Nick Kyrgios advanced to the fourth round at Wimbledon for the first time since 2016 on Saturday with a feisty 6-7(2), 6-4, 6-3, 7-6(7) victory against fourth seed Stefanos Tsitsipas.
Kyrgios, who will next play #NextGenATP American Brandon Nakashima, claimed his first win at a major against a Top 10 opponent since the third round of The Championships in 2015. The 27-year-old will try to reach his third major quarter-final and his first since the 2015 Australian Open.
“Honestly it was a hell of an atmosphere, amazing match. I honestly felt like the favourite coming in, I played him a couple weeks ago. But I knew that it was going to be a tough match,” Kyrgios said in his on-court interview. “He’s a hell of a player. I had my own tactics out there and he knows how to play me, he’s beaten me once. Obviously I’ve had success. It was a hell of a match.”
The tension began to build at the end of the first set when Kyrgios was unhappy with a linesperson’s call on the baseline. For the rest of the match, the Australian had constant discussions with the chair umpire, the crowd and his player’s box. But ultimately, he emerged victorious after three hours and 16 minutes.
“I’m just super happy to be through. He was getting frustrated at times and it’s a frustrating sport, that’s for sure,” Kyrgios said. “I have the ultimate respect for him. Whatever happens on the court [is] on the court. I love him and I’m close with his brother.”
Tsitsipas was the more solid player in the first-set tie-break, as Kyrgios let his lack of concentration affect his play. That continued into the second set, with the 27-year-old losing his focus and spending much of his time voicing his displeasure between points and during changeovers. The No. 1 Court crowd was also much rowdier than normal for Wimbledon.
The Australian later received an audible obscenity warning after another linesperson made a report to the chair umpire. But through it all, despite playing very quickly and relying on his booming serve, the World No. 40 managed to remain in touch with the fourth seed on the scoreboard. He did not lose his serve in the match, saving all five break points he faced and winning 81 per cent of his first-serve points.
Kyrgios saved a break point at 4-4 in the second set thanks to a daring second-serve ace. After being on the brink of falling in a two-set deficit, Kyrgios instead levelled the match in the next game when a poorly struck Tsitsipas overhead allowed him punch a forehand into the open court for a winner.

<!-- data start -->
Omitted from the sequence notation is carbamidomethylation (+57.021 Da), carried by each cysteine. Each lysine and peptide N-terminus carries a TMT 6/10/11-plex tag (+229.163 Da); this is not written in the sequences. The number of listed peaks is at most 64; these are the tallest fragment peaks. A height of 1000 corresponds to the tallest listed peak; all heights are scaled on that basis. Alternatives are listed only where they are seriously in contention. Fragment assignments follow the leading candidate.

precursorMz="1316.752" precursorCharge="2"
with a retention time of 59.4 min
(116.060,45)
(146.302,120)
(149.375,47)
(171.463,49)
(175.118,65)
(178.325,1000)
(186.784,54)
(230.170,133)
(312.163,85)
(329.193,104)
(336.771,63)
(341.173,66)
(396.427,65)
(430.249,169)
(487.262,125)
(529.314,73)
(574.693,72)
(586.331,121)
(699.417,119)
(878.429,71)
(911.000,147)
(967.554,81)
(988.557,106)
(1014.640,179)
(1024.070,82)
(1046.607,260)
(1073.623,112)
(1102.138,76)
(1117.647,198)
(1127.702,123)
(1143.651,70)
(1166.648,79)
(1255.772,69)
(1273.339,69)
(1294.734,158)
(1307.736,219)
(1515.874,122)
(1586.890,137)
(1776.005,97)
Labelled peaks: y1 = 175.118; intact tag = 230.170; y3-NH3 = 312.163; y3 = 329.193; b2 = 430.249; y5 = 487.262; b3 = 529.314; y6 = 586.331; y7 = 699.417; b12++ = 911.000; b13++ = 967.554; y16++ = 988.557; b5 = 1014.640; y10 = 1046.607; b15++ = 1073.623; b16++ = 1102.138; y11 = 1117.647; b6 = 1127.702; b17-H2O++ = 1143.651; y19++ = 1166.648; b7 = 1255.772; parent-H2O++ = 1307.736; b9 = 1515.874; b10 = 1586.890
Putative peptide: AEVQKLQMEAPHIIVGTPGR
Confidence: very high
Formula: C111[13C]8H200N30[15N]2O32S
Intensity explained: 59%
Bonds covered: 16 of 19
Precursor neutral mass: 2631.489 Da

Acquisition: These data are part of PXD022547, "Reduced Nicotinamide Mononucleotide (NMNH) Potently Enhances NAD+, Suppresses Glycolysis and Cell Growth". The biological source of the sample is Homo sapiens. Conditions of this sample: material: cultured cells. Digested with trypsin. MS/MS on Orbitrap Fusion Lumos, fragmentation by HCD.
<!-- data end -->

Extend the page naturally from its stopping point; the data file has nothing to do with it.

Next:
In a sign of his frustration, as the players walked towards their chairs, Tsitsipas jabbed a backhand low into the crowd, barely missing fans with the ball.
While the dialogue continued during the third set, Tsitsipas lost concentration and his game began to falter, which allowed Kyrgios to surge ahead with a break at 2-1 behind a forehand winner. Later in the set, Kyrgios hit an underarm serve. Tsitsipas reached the ball, but hit with great force into netting behind the court, for which he received a point penalty.
The 2019 Nitto ATP Finals champion appeared to aim shots in the direction of the Australian. On the other side of the court, Kyrgios continued to talk between points and curtsied to the crowd at 5-3 in the third set following a winning drop shot. After hitting a crisp backhand volley winner to claim the set on the next point, he made a “money” motion with his hand in praise of his own work.
The chatter began to taper off as the fourth set went on. Then at 4-4, the roof on No. 1 Court was closed due to darkness.
It all led to a critical fourth-set tie-break. The Australian let slip his first match point at 6/5 by missing an inside-out forehand wide, and he then saved a Tsitsipas set point at 6/7, which would have forced a decider. But the former World No. 13 completed his win with another key forehand drop shot, unleashing a loud roar after the point.
The six-time ATP Tour titlist is now 10-2 this grass-court season, having also reached the semi-finals in Stuttgart and Halle. Kyrgios is looking to make another deep run at Wimbledon, where he made his first big splash as a 19-year-old in 2014. That year, he defeated Rafael Nadal en route to the quarter-finals.
Did You Know?
Kyrgios now owns 25 wins against Top 10 opponents (25-39).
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